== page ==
[gmx-users] several runs
pall.szilard at gmail.com
Tue Feb 24 23:53:07 CET 2015
On Tue, Feb 24, 2015 at 10:54 PM, Victor Rosas Garcia
<rosas.victor at gmail.com> wrote:
> Perhaps I can be of help here.
> Except for the smallest systems, GROMACS simulations are very
> compute-intensive, so a single machine is needed for a single job. In
> many instances, several machines are required for a single job
> (provided you have a fast enough network).
> If you give a single machine more than one compute job, or if you
> require of it more computing power than if physically has (like asking
> for 8 cpus when the machine only has 6) that's called oversubscribing
> the machine. It causes severe performance degradation, as the machine
> has more work than it can handle. Not only in terms of CPU, but also
> because the input/output channels will saturate
> So, if a single simulation requires all the resources in your machine,
> running several will make it unusable.
That is true and most of the above is in general reasonable, but...
> It is a lot better to run a single job per machine.
this very much depends on the kind of simulations you're doing and the
machine you're using!
[Most often] Parallelizing isn't free and scaling isn't perfect!
Hence, if you don't have a big enough problem and/or you anyway have
multiple runs to do on a fixed amount of hardware, you may as well do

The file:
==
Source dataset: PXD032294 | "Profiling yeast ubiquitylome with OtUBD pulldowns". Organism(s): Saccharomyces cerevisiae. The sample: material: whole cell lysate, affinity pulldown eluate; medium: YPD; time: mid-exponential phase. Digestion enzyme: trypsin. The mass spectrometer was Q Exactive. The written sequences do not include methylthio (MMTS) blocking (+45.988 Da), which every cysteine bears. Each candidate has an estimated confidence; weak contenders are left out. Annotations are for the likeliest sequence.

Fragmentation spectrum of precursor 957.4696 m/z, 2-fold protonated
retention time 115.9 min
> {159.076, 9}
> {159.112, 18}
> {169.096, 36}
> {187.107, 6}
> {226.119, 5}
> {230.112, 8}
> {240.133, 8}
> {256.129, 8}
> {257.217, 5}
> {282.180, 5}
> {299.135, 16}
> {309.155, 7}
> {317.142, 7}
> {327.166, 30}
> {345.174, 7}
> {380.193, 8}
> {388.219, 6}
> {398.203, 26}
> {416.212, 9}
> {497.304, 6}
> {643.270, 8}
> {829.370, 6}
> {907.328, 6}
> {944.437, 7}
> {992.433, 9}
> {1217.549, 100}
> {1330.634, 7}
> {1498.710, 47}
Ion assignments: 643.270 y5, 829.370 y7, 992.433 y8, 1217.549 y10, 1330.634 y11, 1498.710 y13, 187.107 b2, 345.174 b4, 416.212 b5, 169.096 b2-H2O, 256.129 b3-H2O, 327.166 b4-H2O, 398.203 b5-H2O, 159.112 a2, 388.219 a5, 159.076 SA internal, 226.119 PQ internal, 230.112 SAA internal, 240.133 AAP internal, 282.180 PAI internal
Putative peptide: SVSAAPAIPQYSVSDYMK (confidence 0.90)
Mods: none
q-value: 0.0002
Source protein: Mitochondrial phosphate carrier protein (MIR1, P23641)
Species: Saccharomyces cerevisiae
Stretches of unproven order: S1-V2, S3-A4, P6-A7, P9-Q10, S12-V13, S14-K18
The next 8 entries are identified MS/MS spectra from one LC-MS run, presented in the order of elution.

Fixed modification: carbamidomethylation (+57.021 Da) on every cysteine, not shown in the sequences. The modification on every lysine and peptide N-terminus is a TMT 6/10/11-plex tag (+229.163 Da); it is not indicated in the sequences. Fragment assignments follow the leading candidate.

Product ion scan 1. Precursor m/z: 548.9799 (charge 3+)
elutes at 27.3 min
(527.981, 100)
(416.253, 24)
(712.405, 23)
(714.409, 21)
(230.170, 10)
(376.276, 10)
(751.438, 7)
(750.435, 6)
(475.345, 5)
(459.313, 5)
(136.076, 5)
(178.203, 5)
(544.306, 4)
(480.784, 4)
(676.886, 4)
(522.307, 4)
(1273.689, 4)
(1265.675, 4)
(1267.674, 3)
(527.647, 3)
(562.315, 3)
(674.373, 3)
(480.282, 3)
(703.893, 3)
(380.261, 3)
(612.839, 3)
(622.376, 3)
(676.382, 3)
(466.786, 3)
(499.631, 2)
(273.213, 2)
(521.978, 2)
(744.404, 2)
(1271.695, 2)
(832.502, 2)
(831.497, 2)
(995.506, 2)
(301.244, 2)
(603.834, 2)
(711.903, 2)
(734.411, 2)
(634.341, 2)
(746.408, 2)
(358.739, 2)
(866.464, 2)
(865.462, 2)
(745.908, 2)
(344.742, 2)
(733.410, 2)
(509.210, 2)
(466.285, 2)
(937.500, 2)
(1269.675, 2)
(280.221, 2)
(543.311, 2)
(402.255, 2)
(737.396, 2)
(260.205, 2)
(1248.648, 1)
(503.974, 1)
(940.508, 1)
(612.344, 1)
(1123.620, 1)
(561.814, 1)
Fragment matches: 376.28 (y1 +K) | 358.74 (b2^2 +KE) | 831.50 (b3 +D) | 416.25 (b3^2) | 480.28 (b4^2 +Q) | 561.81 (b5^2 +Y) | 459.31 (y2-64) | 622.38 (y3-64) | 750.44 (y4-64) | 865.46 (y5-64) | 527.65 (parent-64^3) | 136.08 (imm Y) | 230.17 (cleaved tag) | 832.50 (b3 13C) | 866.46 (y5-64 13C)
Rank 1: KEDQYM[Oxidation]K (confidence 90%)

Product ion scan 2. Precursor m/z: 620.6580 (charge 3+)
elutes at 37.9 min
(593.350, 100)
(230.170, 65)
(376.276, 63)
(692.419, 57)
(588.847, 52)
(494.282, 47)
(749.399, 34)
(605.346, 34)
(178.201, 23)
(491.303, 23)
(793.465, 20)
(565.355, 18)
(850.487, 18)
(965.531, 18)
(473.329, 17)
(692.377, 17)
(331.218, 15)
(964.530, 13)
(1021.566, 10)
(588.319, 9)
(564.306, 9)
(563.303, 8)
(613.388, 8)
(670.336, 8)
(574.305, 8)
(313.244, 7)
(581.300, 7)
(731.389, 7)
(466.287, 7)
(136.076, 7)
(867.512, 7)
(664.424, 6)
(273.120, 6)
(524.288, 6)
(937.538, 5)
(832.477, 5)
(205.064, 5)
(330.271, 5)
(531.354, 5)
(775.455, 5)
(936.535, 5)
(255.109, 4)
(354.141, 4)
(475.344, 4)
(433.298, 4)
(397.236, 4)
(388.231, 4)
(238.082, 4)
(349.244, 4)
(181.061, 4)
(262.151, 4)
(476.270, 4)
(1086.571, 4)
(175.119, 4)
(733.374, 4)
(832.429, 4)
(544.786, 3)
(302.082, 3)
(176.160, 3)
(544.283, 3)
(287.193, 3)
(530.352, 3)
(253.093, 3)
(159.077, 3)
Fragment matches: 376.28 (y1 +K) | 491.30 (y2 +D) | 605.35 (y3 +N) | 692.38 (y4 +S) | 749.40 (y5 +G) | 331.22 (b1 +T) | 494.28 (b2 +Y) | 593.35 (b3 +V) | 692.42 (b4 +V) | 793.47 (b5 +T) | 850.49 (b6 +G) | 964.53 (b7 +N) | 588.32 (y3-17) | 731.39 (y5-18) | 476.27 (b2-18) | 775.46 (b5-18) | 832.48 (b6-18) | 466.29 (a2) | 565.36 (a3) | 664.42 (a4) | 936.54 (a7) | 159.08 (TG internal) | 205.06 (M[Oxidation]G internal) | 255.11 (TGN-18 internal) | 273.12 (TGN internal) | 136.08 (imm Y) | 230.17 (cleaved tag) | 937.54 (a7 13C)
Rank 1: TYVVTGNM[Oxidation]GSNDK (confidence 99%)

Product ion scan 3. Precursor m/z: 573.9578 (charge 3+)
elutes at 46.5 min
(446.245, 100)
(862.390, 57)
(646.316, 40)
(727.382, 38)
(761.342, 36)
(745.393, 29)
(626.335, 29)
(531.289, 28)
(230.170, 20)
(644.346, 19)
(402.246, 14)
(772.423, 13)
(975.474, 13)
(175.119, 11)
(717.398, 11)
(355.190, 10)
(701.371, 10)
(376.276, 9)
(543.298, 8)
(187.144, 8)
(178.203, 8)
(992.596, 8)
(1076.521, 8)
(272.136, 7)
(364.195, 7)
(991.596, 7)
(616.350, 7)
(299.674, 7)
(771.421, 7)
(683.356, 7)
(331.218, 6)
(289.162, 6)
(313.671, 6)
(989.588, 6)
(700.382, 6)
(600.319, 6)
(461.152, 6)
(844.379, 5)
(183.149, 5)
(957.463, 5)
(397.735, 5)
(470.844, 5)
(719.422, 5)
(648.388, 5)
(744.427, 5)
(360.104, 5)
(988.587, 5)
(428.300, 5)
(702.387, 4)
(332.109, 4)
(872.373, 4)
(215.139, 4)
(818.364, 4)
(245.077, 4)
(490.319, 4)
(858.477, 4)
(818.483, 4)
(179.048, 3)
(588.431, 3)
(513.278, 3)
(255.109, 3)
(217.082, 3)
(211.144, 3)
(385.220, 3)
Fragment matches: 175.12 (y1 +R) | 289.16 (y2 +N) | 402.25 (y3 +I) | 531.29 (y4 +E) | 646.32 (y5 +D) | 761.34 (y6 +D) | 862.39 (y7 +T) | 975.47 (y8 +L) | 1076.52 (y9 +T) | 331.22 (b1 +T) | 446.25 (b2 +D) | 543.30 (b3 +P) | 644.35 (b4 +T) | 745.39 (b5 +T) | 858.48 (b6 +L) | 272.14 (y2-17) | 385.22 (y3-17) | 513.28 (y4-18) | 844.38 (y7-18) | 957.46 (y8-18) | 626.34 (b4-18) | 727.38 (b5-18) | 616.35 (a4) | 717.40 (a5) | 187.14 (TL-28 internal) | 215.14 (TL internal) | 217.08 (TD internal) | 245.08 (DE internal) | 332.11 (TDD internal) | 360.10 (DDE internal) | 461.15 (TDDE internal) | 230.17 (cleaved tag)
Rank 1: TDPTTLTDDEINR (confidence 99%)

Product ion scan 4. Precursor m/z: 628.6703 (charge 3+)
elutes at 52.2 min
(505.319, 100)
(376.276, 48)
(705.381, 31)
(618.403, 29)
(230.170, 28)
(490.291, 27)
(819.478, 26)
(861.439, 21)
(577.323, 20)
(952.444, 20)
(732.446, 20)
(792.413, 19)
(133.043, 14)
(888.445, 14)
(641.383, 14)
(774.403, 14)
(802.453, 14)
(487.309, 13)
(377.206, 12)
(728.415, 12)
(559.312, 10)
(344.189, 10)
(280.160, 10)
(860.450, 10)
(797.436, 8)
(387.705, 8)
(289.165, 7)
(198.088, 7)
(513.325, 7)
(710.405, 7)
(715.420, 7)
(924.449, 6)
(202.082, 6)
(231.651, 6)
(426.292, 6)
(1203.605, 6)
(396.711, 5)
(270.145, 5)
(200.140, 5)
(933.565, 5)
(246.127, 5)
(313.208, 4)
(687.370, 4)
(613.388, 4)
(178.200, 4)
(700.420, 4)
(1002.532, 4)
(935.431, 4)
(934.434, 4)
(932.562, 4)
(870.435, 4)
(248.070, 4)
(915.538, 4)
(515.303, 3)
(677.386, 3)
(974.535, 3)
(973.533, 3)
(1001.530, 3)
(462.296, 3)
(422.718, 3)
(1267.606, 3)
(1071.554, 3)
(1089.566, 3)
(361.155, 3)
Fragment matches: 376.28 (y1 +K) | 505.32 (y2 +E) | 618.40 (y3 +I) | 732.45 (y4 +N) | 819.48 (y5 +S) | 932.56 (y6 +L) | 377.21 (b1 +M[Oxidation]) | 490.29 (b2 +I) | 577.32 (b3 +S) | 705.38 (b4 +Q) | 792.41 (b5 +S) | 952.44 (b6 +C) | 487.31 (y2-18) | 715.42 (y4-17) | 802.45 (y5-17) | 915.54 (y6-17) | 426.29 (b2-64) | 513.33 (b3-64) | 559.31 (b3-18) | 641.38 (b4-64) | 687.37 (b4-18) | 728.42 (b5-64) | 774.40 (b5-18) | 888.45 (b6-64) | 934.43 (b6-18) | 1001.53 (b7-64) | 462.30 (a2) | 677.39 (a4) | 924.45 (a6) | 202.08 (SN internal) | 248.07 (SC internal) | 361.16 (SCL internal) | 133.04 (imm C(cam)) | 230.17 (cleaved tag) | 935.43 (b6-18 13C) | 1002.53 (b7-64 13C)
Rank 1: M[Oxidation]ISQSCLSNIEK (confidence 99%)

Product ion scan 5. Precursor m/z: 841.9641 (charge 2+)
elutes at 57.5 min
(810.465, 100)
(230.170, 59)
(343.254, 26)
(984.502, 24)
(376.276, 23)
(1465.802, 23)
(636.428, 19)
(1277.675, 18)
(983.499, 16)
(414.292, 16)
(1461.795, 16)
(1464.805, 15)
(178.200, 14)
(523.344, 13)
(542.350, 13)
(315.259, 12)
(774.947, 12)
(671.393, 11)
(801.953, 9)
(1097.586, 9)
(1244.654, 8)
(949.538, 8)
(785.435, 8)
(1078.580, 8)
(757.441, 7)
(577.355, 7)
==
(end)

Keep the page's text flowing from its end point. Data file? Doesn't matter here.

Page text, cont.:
it in parallel and benefit from more efficient but "narrower" runs
with an end result of increased aggregate simulation throughput.
Think of single molecule solvation FE calculation with FEP. You'll
have 10-20 simulations to run, but the input will likely be quite
small (few thousand atoms). If you have a 4-socket 16-core machine,
you will definitely not want to parallelize this tiny system on 64
cores, but rather run e.g. 16 runs on 4 cores each. The same applies
even if you have only 8 cores! Running 8 single core runs will give
you better aggregate throughput than running eight runs sequentially
on 8-cores each.
So to conclude, it is *not always* better to run a single job per
machine - especially if you have multiple independent runs to do a
limited amount of resources.
> Hope this helps.
> 2015-02-24 13:40 GMT-06:00 mah maz <mahmaz71 at gmail.com>:
>> Hi Justin,
>> Thank you for your answer! If you may help with any of these questions I
>> would be greatly grateful;
>> How can I understand if they were interfered? How is pinning? Any other
>> ways you can recommend?
>> Thanks a lot
>> On Tue, Feb 24, 2015 at 10:14 PM, mah maz <mahmaz71 at gmail.com> wrote:
>>> Is running simulations in several terminals problematic?
>>> On Tue, Feb 24, 2015 at 8:42 PM, mah maz <mahmaz71 at gmail.com> wrote:
>>>> Dear all,
>>>> How can I perform several simulations simultaneously (in linux)?
>>>> thank you!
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